Table 1 Internal Consistency Reliability for original SET-M compared with other studies
Table 2 Students (n = 67) responses to SET-M survey questions
Table 3 Students (n = 67) responses to additional subscale on application to practice


Of the target survey population (N = 95), 67 final year undergraduate nursing and midwifery students completed the survey (70.5% response rate), of which 41.8% (n = 28) were General, 25.4% (n = 17) Mental Health, 20.9% (n = 14) Intellectual Disability nursing students and 11.11% (n = 8, 80% response of midwifery students) Midwifery students. All students (n = 67) had one-hour simulation-based learning experience sessions. Of these sessions, 85.1% of students (n = 57) strongly agreed and somewhat agreed that the one-hour timing of the simulations was just about right, with 10 students (14.9%) who did not respond to the question. In addition, 98.5% of students (n = 66) across the programmes strongly agreed and somewhat agreed that they would like to see more simulation-based learning experiences in their programme of study, with just one student (1.5%) who did not want more simulations.


The majority of students reported that the pre-briefing session (Q1, Q2) prior to the simulation-based learning experience had increased their confidence and was beneficial to their learning (see Table 2). The majority of students agreed that pre-briefing increased their confidence and was beneficial to their learning (97.1%, n = 59).


The scenario subscale elicited students’ perceptions on overall learning and confidence (Q3-Q14). As illustrated in Table 2, all students reported that they were better prepared to respond to changes in the patients/woman’s condition as a result of the simulation, while the majority (67.2%, n = 45) reported they developed an improved understanding of pathophysiology. All students reported that they felt more confident in their nursing/midwifery assessment skills, while most students (98.5%, n = 67) reported that they felt more confident in their ability to make clinical decisions.

Regarding medications management, this question was only relevant to 56% students (n = 38) as not all students had medication management in their simulation scenarios. Of the relevant students, most (n = 35) reported that they developed a better understanding of medications after participating in the simulation-based learning experience. Most students (95.5%, n = 64) indicated that they had the opportunity to practice their clinical decision-making skills during the simulation-based learning experience, while 97.4% of students (n = 64) reported that they were more confident in their abilities to prioritise care and interventions. All students reported that they were more confident in communicating with the patient/woman.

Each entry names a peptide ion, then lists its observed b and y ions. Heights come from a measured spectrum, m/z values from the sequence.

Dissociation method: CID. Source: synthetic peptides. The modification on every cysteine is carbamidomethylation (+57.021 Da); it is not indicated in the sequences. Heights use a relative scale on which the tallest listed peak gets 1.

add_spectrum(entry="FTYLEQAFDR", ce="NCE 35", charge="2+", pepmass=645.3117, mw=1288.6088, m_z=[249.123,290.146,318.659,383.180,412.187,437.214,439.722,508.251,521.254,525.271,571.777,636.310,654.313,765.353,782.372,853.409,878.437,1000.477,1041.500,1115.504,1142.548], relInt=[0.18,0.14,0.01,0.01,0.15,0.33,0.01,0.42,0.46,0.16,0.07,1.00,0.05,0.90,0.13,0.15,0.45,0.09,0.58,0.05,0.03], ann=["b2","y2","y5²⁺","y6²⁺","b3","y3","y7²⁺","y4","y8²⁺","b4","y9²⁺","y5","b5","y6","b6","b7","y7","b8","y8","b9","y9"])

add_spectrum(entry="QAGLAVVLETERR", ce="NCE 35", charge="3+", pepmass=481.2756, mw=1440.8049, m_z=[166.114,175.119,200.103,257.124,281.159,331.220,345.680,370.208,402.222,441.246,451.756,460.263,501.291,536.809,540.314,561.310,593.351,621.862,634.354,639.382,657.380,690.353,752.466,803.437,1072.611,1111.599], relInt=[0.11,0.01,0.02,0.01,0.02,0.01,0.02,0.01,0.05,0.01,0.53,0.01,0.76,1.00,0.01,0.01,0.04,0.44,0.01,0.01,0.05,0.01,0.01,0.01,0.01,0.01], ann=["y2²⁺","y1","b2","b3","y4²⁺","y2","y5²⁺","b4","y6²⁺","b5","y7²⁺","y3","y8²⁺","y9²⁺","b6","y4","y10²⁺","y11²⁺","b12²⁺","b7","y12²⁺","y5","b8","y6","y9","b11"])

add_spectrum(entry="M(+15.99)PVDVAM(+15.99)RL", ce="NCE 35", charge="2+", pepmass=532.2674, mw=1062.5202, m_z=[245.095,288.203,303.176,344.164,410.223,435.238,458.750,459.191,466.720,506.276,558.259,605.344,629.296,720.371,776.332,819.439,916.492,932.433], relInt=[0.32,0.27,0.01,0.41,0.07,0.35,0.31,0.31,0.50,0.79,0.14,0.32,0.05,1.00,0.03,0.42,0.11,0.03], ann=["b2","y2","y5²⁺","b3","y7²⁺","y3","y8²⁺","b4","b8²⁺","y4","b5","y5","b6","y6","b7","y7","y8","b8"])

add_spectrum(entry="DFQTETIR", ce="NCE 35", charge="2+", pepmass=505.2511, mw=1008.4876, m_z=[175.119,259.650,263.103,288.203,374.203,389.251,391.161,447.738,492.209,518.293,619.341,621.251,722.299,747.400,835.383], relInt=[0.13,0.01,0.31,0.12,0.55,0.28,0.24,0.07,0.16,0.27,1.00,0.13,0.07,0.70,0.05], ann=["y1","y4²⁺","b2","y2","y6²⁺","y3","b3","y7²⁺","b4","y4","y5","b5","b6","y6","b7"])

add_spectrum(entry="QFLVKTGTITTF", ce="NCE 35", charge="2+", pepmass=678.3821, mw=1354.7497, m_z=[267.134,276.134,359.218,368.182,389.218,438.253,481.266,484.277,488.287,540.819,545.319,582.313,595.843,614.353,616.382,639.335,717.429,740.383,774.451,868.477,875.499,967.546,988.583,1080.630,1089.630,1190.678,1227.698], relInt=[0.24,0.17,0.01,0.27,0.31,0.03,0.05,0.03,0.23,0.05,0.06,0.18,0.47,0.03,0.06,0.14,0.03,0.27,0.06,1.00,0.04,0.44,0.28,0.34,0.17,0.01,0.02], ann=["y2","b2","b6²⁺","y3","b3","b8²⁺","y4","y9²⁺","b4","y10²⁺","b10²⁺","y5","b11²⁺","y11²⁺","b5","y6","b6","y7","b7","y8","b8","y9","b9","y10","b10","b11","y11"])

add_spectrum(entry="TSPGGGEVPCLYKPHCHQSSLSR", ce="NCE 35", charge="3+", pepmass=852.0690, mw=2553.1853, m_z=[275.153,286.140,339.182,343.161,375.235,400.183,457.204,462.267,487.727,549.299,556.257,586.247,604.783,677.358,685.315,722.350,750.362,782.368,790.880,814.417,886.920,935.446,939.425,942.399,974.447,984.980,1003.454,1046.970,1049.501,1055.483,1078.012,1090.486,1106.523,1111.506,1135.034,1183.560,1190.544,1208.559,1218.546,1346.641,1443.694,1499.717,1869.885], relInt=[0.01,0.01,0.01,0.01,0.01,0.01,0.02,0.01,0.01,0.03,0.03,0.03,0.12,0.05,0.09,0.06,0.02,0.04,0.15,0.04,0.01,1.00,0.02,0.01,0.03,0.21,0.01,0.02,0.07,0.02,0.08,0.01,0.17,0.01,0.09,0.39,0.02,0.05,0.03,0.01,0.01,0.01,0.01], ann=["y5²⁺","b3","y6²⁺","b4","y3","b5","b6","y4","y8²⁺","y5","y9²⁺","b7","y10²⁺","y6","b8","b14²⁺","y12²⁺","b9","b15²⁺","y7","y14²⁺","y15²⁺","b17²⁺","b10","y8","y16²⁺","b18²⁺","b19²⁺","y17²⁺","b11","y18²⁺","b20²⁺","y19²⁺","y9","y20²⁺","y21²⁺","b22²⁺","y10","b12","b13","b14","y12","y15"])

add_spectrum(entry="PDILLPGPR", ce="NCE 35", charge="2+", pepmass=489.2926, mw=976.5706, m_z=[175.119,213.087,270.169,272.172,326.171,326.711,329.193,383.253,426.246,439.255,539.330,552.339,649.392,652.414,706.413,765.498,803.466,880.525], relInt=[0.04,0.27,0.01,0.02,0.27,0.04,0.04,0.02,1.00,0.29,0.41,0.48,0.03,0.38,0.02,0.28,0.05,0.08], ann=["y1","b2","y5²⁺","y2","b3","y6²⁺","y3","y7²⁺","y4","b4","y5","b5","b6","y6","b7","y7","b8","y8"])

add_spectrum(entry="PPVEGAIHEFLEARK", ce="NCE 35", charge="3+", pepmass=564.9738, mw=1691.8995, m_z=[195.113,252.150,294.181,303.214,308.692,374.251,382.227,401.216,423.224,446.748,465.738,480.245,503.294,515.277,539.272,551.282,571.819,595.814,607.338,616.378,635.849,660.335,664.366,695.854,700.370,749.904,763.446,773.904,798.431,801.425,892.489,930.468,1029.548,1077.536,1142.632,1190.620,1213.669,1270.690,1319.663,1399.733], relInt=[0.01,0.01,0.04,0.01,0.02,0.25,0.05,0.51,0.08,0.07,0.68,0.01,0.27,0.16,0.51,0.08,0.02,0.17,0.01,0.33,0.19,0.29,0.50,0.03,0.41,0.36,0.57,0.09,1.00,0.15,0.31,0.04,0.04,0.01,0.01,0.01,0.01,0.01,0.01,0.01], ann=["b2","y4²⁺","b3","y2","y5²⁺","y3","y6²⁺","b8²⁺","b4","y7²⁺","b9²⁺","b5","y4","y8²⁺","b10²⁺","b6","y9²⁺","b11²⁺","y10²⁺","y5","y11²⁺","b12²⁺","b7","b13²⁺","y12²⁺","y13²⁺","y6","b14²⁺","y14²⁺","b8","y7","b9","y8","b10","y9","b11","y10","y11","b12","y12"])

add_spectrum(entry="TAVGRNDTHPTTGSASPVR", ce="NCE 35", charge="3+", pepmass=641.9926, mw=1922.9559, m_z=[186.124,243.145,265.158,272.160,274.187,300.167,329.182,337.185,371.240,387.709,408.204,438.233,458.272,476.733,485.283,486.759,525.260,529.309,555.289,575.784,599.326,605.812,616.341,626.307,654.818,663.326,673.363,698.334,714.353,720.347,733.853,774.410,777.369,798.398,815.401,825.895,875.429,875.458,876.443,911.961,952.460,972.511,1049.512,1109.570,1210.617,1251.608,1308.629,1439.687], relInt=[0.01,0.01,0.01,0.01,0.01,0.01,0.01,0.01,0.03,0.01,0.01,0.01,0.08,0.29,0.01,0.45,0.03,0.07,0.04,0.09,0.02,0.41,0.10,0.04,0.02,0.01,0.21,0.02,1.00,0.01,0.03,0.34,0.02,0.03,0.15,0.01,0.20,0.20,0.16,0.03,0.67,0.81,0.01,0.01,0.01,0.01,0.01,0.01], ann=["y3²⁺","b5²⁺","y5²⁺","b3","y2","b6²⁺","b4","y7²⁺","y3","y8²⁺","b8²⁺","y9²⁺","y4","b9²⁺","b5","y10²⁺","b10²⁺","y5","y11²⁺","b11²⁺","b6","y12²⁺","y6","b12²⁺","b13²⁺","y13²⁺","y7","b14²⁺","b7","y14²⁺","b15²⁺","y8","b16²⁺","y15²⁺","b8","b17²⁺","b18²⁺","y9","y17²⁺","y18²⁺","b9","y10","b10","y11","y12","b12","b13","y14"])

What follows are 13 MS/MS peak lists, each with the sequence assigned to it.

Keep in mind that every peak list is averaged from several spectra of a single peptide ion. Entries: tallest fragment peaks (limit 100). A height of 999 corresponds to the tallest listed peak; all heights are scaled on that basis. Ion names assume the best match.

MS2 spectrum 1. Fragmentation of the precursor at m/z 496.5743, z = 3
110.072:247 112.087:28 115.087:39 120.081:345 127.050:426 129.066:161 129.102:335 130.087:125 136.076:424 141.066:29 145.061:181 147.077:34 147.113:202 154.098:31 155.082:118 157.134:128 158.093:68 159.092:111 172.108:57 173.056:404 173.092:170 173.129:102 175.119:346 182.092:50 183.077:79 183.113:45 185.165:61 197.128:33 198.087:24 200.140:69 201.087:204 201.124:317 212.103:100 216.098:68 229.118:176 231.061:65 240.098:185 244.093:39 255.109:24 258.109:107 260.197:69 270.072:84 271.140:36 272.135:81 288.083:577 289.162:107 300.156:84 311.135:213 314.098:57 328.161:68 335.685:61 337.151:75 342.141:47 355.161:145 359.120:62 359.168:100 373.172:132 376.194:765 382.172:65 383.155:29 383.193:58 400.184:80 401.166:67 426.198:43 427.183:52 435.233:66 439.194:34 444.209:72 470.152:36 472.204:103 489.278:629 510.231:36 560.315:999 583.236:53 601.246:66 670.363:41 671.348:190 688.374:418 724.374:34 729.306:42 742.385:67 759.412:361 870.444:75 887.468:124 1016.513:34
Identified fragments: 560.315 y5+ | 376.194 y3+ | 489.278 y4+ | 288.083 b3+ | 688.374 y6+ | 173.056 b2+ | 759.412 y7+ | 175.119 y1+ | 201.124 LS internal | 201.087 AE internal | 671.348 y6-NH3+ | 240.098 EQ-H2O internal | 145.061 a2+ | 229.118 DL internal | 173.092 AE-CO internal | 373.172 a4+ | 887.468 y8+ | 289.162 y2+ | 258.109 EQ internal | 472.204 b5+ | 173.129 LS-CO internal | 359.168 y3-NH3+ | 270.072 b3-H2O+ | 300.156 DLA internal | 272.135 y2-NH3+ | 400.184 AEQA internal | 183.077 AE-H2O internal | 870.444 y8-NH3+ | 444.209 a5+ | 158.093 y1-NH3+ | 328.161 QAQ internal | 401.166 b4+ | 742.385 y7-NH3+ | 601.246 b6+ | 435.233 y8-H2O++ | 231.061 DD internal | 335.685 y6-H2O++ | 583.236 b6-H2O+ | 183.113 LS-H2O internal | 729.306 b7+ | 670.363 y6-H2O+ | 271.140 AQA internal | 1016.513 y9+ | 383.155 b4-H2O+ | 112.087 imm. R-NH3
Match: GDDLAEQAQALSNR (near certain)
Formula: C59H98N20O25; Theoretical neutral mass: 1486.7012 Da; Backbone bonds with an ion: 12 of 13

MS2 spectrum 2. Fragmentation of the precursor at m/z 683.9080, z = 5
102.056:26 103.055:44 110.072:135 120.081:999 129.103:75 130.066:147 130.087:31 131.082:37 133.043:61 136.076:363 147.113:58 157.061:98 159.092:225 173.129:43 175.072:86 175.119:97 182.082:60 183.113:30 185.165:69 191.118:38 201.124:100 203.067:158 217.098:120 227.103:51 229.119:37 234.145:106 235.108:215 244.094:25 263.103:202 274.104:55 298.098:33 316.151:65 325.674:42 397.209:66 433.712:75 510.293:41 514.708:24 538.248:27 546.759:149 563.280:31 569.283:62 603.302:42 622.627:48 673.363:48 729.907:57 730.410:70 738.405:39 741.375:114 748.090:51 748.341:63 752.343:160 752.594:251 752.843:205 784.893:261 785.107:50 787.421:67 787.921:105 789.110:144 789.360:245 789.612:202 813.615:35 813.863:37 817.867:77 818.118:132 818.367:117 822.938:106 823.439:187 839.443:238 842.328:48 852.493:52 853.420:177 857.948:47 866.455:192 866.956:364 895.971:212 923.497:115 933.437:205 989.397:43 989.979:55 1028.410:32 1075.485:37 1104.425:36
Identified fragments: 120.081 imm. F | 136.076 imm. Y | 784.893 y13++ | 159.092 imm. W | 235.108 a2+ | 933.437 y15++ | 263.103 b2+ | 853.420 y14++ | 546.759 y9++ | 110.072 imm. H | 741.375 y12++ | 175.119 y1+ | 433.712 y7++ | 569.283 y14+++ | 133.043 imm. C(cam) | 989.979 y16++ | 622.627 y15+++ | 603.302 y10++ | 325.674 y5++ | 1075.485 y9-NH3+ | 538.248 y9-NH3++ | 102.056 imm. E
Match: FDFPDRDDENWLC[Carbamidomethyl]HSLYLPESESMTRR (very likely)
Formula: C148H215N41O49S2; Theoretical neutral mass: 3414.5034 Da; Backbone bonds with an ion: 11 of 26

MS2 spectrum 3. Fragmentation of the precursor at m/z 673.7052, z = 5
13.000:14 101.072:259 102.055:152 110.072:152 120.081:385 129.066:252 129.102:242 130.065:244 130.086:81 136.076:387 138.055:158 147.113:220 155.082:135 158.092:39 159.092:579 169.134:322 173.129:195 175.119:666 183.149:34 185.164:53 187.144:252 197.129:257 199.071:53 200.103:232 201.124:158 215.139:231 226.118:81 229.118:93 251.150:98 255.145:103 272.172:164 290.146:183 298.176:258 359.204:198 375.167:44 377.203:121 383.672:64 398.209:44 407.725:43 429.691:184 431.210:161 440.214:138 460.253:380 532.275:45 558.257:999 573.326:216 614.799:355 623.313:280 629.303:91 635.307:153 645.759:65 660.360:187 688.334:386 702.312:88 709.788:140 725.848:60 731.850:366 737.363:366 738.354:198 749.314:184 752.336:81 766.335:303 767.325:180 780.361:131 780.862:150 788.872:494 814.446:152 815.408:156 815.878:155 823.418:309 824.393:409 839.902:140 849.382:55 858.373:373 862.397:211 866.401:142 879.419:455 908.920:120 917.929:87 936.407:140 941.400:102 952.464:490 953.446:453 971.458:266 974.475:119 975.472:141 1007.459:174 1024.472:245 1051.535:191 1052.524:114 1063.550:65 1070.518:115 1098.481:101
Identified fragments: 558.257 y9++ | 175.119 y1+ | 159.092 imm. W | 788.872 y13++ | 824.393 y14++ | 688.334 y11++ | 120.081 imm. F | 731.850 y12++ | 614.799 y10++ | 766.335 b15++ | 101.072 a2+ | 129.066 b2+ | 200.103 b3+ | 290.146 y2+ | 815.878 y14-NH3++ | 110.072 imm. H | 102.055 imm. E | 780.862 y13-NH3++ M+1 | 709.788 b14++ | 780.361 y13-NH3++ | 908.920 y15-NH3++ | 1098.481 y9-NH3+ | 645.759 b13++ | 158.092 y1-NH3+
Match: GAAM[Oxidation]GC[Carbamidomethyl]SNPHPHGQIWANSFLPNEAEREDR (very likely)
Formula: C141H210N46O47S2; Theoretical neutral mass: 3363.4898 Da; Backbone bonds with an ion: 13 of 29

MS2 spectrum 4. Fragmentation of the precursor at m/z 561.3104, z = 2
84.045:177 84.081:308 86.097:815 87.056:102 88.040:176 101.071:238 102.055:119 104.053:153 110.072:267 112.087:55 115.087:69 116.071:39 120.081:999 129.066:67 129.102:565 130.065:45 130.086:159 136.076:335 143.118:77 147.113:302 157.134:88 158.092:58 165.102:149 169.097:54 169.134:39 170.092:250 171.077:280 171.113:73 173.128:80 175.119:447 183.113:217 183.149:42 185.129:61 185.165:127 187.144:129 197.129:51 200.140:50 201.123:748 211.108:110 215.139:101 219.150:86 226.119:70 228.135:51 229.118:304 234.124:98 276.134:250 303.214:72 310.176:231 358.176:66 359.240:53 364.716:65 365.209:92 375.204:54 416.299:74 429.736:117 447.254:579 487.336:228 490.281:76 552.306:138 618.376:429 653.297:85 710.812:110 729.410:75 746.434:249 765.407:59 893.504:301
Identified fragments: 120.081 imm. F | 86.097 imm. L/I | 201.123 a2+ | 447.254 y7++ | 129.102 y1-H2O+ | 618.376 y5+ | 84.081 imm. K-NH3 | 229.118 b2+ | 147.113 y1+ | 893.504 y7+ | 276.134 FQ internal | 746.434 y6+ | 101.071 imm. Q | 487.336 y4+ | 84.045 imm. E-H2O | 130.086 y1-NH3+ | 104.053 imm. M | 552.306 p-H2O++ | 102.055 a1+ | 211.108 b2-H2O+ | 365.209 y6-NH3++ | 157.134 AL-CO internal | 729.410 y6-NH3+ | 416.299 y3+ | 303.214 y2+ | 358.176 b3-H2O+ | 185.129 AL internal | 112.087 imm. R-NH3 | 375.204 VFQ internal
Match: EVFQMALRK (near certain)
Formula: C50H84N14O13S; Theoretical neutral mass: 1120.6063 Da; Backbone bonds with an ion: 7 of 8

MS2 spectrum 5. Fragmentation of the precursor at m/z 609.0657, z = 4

Regarding patient education, most students (68.7%, n = 46) agreed that they had more confidence in their ability to teach the patient/woman about their illness/condition and interventions, with only two students that did not agree (3%) and 19 students (28.4%) that felt this question was non-applicable. The majority of students (98.5%, n = 66) reported that they were more confident in their ability to report information to the health care team and that they were more confident in providing interventions that foster patient/woman safety (98.5%, i66). In addition, all students stated that they were more confident in using evidence-based practice to provide nursing/midwifery care.


All students reported that debriefing was a valuable component of the simulation-based learning experience which contributed to their learning and that debriefing was valuable in helping them improve their clinical judgement. The majority of students (98.5%, n = 66) agreed that debriefing allowed them to verbalise their feelings before focusing on a scenario and all students agreed that debriefing provided opportunities to self-reflect on their own performance during simulation.

Application to future practice